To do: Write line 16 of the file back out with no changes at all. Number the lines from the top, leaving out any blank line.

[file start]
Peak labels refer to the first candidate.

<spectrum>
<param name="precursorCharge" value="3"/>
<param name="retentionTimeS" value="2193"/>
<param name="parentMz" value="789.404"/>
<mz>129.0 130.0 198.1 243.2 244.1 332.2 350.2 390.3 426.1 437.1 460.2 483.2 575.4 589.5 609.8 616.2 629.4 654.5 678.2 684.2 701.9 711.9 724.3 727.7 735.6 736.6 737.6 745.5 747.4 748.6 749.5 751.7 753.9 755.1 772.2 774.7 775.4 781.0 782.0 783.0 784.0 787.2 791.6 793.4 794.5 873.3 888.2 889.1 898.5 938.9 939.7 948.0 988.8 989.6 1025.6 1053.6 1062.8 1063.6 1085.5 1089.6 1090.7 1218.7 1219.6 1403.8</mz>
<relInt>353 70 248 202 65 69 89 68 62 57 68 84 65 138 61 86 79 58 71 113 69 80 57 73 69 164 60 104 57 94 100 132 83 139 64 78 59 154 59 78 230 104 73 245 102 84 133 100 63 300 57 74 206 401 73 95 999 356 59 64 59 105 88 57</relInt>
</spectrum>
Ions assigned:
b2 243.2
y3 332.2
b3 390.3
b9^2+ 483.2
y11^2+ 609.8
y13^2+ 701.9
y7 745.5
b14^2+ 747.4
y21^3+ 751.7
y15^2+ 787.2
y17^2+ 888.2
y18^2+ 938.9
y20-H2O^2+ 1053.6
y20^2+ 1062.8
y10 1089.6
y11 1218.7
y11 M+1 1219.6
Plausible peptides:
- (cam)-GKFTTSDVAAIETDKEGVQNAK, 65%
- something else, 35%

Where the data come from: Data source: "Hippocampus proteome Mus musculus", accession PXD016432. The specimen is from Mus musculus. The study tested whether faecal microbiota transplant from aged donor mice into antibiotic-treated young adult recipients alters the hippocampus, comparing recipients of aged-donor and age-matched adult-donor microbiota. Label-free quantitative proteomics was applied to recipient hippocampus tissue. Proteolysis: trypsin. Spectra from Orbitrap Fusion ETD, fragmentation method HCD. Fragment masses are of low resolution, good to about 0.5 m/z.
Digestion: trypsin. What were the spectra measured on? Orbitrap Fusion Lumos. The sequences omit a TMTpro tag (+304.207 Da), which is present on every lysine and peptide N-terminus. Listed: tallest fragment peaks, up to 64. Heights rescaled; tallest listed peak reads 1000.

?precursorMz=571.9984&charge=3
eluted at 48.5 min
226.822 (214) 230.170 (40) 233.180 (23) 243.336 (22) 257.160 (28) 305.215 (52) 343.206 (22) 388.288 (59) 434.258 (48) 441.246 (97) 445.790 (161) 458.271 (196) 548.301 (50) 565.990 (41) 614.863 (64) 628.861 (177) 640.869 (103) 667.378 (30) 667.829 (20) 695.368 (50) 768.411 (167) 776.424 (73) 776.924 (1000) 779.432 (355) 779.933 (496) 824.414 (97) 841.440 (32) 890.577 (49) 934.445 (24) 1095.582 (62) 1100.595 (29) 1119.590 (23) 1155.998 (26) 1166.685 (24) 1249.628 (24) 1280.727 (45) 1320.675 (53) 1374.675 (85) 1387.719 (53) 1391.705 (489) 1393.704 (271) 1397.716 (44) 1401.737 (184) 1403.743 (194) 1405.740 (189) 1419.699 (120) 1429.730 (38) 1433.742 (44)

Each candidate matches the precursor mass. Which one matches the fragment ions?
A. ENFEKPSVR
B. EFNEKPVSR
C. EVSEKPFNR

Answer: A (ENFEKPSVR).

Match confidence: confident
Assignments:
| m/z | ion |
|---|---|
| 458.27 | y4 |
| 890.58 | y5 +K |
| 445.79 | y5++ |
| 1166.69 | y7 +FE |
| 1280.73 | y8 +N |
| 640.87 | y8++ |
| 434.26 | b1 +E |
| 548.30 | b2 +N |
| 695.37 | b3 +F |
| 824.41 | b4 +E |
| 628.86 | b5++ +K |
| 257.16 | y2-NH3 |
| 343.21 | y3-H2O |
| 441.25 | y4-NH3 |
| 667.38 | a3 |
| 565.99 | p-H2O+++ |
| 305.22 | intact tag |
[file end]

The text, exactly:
y7 745.5